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Motivating migrants: A field experiment on financial decision-making in transnational households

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  • Seshan, Ganesh
  • Yang, Dean

Abstract

We randomly assigned male migrant workers in Qatar invitations to a motivational workshop aimed at improving financial habits and encouraging joint decision-making with spouses back home in India. 13–17months later, we surveyed migrants and wives to estimate intent-to-treat impacts in their transnational households. Wives of treated migrants changed their financial practices and became more likely to seek out financial education themselves. Treated migrants and their wives became more likely to make joint decisions on money matters. Treatment effects on financial outcomes show potential heterogeneity, with those with lower prior savings saving differentially more than those with higher prior savings.

Suggested Citation

  • Seshan, Ganesh & Yang, Dean, 2014. "Motivating migrants: A field experiment on financial decision-making in transnational households," Journal of Development Economics, Elsevier, vol. 108(C), pages 119-127.
  • Handle: RePEc:eee:deveco:v:108:y:2014:i:c:p:119-127
    DOI: 10.1016/j.jdeveco.2014.01.005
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    Citations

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    Cited by:

    1. David McKenzie & Dean Yang, 2015. "Evidence on Policies to Increase the Development Impacts of International Migration," World Bank Research Observer, World Bank Group, vol. 30(2), pages 155-192.
    2. Ambler, Kate, 2015. "Don't tell on me: Experimental evidence of asymmetric information in transnational households," Journal of Development Economics, Elsevier, vol. 113(C), pages 52-69.
    3. Teresa Molina Millán & Karen Macours, 2017. "Attrition in randomized control trials: Using tracking information to correct bias," FEUNL Working Paper Series novaf:wp1702, Universidade Nova de Lisboa, Faculdade de Economia.
    4. Pierre Bachas & Paul Gertler & Sean Higgins & Enrique Seira, 2017. "How Debit Cards Enable the Poor to Save More," NBER Working Papers 23252, National Bureau of Economic Research, Inc.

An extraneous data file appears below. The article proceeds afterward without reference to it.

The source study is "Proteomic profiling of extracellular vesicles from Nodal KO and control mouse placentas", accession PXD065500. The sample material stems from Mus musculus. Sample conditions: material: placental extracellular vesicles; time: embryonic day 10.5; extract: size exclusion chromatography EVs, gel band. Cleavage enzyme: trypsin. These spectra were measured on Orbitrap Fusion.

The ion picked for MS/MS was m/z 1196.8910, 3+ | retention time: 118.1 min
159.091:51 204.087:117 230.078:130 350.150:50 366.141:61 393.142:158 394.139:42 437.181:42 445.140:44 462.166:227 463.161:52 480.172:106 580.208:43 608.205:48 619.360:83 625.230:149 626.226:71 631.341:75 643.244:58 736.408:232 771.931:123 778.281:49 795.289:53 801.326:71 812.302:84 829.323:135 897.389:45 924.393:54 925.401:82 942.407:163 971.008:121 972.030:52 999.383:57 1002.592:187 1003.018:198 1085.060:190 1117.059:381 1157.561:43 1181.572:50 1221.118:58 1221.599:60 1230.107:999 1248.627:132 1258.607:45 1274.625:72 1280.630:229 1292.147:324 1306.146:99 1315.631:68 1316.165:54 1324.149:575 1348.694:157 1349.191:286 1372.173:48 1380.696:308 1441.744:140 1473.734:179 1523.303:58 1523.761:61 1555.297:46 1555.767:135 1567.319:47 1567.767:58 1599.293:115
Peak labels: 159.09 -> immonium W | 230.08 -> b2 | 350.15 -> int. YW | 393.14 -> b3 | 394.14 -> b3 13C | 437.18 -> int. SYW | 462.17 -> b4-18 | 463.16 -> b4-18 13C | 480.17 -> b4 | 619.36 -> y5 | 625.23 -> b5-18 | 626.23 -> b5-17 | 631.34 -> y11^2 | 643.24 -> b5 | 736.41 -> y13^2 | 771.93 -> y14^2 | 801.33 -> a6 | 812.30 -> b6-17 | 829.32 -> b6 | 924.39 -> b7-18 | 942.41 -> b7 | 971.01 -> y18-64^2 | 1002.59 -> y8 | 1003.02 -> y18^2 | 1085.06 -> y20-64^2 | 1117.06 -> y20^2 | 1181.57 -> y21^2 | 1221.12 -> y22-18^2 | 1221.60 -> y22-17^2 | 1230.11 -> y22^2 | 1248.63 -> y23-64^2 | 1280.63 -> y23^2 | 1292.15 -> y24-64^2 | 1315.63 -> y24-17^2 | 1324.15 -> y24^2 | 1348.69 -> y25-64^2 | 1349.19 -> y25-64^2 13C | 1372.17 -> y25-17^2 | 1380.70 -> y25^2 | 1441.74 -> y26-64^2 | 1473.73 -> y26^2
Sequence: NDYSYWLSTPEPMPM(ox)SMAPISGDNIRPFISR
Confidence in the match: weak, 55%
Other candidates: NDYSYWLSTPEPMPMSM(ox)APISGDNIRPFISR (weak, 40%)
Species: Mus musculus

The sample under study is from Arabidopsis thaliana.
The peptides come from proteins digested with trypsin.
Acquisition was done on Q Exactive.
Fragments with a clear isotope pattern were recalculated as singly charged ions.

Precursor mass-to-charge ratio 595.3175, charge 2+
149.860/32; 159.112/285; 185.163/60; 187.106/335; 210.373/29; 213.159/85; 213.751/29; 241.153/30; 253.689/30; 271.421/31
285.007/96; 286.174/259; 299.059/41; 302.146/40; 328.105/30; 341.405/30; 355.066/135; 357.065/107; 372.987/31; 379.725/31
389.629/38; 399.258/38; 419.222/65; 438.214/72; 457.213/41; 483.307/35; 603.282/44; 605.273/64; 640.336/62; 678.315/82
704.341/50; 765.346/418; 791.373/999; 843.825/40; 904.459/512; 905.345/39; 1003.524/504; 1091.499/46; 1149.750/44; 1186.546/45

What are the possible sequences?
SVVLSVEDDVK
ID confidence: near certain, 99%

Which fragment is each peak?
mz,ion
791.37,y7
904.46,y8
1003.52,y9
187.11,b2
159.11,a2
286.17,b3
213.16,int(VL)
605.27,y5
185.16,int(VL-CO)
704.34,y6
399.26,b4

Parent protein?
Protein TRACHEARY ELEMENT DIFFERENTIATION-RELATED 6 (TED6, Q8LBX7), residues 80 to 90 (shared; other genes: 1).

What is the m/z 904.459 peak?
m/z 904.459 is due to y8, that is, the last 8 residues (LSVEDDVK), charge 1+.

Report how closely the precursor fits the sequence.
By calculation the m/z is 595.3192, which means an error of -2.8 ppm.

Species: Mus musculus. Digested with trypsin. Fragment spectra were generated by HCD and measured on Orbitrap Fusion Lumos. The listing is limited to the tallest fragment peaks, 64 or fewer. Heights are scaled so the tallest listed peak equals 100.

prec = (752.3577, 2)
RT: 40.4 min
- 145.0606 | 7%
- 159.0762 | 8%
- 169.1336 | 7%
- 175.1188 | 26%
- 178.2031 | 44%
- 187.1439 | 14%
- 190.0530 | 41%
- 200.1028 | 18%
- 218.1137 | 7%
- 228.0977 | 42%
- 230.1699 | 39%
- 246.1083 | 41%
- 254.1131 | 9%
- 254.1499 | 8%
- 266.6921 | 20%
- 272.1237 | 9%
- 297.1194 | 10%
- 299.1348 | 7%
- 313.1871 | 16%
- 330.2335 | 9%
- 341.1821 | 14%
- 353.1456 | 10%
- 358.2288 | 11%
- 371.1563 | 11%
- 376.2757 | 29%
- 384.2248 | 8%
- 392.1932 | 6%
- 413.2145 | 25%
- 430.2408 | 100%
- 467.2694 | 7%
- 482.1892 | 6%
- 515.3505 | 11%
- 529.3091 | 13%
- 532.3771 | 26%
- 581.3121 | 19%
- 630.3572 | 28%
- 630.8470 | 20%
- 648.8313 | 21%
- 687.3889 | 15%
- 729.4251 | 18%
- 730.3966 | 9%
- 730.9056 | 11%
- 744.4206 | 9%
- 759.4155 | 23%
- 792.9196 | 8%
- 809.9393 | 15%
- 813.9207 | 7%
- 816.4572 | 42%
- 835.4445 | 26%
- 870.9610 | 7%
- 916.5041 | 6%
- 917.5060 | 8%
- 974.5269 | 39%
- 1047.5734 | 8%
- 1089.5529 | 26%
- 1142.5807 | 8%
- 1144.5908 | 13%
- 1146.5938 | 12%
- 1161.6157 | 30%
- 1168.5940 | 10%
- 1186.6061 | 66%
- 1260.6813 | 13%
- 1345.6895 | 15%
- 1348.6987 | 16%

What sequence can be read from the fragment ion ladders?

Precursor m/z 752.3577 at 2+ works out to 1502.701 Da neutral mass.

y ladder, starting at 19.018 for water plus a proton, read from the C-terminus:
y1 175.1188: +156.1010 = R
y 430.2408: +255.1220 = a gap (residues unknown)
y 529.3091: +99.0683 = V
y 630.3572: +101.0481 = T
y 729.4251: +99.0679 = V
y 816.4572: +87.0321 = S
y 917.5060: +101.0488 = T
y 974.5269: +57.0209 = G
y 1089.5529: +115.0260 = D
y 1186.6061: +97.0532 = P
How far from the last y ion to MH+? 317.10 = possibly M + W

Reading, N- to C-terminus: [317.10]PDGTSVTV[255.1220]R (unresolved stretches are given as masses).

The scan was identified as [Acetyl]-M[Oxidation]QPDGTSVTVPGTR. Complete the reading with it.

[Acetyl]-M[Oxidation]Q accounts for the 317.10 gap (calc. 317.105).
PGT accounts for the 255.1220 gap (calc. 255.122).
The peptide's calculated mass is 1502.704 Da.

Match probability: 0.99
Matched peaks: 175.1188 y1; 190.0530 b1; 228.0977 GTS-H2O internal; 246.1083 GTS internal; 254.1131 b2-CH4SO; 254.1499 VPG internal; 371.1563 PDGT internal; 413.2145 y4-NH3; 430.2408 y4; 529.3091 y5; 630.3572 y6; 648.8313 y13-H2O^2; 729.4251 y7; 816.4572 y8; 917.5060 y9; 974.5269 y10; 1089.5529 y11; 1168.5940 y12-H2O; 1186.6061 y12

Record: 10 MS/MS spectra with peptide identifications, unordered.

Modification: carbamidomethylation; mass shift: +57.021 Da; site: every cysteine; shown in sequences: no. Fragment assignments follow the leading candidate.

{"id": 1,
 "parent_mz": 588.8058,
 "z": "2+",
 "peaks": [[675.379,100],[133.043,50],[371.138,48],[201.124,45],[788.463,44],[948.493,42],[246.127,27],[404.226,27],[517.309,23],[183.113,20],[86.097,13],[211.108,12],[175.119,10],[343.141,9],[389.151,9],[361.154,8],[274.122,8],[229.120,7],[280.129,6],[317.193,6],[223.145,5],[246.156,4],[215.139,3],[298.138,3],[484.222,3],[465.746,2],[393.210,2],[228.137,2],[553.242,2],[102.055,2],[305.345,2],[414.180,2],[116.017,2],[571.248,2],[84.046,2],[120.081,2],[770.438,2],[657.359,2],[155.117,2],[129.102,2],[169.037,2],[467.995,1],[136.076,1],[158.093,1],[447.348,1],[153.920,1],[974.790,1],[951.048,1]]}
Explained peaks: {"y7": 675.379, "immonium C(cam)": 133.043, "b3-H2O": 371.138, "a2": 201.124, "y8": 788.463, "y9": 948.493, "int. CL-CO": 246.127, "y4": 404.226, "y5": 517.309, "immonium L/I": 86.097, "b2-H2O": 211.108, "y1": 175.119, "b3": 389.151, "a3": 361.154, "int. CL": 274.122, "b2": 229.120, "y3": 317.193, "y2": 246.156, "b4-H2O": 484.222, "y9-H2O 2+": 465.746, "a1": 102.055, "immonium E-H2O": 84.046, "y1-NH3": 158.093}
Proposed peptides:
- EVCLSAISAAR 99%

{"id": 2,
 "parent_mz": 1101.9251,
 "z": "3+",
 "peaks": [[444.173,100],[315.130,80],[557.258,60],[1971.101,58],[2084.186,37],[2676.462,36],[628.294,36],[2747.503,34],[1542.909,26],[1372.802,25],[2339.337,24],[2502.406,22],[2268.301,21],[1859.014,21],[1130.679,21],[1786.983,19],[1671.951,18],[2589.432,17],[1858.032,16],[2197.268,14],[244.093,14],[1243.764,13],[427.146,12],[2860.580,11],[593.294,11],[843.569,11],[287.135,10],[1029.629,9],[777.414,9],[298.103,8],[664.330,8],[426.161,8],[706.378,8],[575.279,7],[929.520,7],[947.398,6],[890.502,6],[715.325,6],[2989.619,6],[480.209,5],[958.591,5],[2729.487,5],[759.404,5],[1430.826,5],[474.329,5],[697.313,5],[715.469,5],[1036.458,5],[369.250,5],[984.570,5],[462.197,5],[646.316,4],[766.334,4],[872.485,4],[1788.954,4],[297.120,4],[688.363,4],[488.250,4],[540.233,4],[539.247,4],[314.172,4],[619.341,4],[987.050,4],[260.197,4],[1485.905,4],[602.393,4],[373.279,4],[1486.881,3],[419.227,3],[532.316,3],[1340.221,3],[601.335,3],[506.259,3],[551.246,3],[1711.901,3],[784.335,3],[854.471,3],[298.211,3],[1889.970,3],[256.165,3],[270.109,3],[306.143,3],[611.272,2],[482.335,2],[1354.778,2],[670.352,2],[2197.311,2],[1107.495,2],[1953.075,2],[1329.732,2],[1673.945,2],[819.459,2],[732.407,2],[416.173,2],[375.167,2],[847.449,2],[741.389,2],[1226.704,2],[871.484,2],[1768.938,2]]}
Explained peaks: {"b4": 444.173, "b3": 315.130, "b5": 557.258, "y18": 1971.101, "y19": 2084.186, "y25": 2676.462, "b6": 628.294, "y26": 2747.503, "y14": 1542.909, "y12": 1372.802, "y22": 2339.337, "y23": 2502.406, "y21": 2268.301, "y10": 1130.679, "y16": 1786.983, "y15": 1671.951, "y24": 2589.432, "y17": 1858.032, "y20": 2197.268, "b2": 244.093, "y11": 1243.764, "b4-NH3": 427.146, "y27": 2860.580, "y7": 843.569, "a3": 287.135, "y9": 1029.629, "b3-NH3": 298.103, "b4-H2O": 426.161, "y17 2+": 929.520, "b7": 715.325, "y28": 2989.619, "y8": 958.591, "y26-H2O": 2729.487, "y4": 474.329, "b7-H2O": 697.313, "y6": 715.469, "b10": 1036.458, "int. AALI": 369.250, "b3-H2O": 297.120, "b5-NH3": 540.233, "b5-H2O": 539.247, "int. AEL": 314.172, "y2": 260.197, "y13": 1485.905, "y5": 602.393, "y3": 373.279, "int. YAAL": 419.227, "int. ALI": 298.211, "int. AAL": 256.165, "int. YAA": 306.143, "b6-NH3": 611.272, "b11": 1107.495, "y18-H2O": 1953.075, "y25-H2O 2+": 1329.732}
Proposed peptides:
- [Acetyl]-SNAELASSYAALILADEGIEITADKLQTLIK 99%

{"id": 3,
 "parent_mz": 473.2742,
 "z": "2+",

5. Clemens, Michael A., 2017. "Testing for Repugnance in Economic Transactions: Evidence from Guest Work in the Gulf," IZA Discussion Papers 11061, Institute for the Study of Labor (IZA).
    6. Doi, Yoko & McKenzie, David & Zia, Bilal, 2014. "Who you train matters: Identifying combined effects of financial education on migrant households," Journal of Development Economics, Elsevier, vol. 109(C), pages 39-55.
    7. repec:cai:edddbu:edd_311_0097 is not listed on IDEAS
    8. Tim Kaiser & Lukas Menkhoff, 2017. "Does Financial Education Impact Financial Literacy and Financial Behavior, and If So, When?," World Bank Economic Review, World Bank Group, vol. 31(3), pages 611-630.
    9. Teresa Molina Millan & Karen Macours, 2017. "Attrition in randomized control trials: Using tracking information to correct bias," NOVAFRICA Working Paper Series wp1702, Universidade Nova de Lisboa, Faculdade de Economia, NOVAFRICA.
    10. Bruhn, Miriam & Lara Ibarra, Gabriel & McKenzie, David, 2014. "The minimal impact of a large-scale financial education program in Mexico City," Journal of Development Economics, Elsevier, vol. 108(C), pages 184-189.

    More about this item

    Keywords

    Financial education; International migration; Financial decision-making; Savings; Remittances; India; Qatar;

    JEL classification:

    • F24 - International Economics - - International Factor Movements and International Business - - - Remittances
    • O12 - Economic Development, Innovation, Technological Change, and Growth - - Economic Development - - - Microeconomic Analyses of Economic Development
    • O16 - Economic Development, Innovation, Technological Change, and Growth - - Economic Development - - - Financial Markets; Saving and Capital Investment; Corporate Finance and Governance
    • C93 - Mathematical and Quantitative Methods - - Design of Experiments - - - Field Experiments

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